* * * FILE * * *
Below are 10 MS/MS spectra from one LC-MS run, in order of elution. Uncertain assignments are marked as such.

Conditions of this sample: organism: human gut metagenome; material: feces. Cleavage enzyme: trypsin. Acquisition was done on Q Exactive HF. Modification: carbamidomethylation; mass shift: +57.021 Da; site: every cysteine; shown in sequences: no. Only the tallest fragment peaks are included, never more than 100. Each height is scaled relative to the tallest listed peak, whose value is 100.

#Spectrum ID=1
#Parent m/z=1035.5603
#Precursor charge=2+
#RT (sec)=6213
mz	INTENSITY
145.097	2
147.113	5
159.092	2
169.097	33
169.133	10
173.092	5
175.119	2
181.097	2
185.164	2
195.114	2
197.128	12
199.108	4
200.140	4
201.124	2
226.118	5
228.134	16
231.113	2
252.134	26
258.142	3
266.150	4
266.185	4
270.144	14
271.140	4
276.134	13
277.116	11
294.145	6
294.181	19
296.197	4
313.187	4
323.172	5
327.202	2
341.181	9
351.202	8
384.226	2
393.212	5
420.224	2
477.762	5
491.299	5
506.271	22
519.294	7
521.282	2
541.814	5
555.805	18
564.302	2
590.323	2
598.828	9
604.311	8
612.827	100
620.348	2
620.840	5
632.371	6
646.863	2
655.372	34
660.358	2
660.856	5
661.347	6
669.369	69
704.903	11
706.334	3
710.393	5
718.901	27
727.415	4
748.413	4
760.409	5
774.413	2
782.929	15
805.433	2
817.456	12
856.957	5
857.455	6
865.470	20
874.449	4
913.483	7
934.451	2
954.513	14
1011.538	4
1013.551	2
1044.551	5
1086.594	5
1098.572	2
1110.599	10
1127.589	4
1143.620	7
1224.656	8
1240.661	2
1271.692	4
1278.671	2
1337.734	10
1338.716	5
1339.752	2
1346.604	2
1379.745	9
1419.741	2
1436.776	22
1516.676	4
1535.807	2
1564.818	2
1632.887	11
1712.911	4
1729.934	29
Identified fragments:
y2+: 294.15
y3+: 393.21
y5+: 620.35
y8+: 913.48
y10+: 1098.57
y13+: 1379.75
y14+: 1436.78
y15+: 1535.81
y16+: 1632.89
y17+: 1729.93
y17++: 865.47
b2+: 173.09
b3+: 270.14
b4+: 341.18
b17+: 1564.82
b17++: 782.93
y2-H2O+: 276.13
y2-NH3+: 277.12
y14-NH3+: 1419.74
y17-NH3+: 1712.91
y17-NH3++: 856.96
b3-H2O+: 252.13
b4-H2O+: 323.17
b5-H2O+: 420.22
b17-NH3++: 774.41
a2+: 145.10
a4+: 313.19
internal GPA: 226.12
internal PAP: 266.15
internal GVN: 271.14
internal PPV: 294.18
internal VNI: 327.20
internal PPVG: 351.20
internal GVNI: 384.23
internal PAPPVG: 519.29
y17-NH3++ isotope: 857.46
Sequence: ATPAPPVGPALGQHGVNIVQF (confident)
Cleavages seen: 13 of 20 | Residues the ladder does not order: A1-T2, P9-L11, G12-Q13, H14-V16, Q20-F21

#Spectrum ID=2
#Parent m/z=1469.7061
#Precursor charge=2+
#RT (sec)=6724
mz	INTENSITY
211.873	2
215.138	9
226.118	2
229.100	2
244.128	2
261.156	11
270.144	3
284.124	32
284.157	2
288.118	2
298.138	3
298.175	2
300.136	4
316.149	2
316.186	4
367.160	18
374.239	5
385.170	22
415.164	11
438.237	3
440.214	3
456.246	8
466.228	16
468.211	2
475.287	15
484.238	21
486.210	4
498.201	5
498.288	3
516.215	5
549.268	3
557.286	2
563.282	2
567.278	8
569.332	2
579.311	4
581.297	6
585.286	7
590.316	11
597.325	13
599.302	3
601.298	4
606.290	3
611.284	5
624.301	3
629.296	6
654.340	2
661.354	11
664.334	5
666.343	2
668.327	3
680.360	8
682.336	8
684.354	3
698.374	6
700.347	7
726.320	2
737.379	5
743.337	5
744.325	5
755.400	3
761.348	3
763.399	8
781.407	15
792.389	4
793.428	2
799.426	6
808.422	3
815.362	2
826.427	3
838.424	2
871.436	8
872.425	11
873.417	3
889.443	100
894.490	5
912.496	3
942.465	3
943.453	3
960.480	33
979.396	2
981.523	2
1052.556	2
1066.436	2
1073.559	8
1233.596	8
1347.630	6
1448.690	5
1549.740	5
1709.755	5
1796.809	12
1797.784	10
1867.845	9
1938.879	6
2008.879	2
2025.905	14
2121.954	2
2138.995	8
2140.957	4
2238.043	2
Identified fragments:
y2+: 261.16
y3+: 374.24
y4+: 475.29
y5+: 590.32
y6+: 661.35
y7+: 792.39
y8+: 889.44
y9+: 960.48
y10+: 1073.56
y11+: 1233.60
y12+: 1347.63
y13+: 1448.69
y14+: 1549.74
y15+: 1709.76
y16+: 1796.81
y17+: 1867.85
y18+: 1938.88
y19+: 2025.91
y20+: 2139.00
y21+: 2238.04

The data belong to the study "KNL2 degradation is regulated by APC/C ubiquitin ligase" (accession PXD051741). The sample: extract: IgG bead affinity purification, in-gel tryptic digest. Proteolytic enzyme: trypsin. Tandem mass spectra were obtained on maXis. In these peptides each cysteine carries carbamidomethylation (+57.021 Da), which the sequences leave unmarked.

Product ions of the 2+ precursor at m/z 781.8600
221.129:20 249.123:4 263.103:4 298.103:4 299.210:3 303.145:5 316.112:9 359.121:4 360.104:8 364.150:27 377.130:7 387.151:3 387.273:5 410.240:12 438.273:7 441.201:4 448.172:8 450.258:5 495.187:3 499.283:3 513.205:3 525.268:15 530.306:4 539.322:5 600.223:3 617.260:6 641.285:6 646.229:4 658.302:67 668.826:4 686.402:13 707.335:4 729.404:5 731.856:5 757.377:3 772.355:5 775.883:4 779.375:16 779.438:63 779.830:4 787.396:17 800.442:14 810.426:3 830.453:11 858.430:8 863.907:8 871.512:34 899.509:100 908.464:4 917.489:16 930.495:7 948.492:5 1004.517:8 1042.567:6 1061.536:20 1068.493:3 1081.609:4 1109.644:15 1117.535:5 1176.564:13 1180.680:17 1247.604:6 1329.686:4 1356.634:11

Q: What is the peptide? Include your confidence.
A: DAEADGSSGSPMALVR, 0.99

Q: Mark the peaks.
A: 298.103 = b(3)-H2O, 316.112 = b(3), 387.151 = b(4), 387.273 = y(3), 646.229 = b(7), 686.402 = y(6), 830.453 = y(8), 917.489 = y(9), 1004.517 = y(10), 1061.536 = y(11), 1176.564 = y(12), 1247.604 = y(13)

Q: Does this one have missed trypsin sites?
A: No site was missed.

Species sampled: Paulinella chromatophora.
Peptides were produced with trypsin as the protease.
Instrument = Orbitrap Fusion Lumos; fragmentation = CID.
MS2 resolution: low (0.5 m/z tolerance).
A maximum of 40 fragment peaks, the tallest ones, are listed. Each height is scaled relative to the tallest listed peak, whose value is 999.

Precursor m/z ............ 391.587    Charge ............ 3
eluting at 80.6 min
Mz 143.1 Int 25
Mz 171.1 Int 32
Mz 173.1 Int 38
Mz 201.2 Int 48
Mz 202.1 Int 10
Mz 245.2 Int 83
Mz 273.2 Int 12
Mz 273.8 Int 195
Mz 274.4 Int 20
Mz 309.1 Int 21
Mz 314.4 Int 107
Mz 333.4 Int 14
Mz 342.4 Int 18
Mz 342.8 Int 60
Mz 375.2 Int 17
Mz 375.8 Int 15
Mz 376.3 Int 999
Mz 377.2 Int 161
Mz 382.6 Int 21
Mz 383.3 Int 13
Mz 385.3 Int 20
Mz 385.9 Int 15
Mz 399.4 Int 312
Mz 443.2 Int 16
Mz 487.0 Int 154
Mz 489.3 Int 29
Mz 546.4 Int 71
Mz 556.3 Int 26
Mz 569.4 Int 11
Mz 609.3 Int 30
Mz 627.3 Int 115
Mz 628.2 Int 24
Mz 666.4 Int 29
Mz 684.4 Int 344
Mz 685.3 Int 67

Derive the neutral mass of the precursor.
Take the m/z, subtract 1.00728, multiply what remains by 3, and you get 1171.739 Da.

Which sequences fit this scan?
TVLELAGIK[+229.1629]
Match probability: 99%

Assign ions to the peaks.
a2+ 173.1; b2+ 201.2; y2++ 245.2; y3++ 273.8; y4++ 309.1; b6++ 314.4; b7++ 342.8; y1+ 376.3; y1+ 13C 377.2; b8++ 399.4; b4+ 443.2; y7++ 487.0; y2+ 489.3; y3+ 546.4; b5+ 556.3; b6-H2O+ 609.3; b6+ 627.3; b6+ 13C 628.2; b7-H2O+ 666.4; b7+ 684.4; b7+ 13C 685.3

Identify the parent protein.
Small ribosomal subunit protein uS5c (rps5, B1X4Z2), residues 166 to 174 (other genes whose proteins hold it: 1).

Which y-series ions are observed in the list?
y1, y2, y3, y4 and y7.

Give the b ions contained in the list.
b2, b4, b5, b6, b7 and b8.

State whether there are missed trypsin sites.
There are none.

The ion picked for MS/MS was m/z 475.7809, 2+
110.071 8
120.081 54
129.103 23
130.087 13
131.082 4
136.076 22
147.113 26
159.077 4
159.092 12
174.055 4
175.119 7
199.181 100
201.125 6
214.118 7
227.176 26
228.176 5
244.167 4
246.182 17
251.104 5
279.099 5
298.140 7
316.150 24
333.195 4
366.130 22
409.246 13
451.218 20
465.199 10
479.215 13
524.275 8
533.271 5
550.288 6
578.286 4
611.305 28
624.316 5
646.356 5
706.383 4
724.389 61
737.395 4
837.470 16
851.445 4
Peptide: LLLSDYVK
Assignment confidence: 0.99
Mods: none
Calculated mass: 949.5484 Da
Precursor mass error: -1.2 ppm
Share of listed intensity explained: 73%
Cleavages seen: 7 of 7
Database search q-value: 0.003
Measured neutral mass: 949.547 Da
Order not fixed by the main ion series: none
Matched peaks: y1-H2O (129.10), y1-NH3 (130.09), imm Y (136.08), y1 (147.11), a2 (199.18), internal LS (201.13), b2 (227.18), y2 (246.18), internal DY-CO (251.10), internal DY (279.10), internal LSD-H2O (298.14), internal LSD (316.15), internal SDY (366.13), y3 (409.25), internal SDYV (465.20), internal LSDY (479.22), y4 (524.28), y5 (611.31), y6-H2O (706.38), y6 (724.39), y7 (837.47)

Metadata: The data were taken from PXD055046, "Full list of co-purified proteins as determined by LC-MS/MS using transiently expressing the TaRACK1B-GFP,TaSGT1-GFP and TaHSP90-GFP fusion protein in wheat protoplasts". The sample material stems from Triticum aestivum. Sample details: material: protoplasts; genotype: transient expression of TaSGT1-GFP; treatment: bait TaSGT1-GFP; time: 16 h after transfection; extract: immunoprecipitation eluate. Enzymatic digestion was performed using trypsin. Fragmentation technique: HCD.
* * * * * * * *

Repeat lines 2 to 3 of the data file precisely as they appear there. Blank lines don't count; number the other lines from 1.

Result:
Conditions of this sample: organism: human gut metagenome; material: feces. Cleavage enzyme: trypsin. Acquisition was done on Q Exactive HF. Modification: carbamidomethylation; mass shift: +57.021 Da; site: every cysteine; shown in sequences: no. Only the tallest fragment peaks are included, never more than 100. Each height is scaled relative to the tallest listed peak, whose value is 100.

#Spectrum ID=1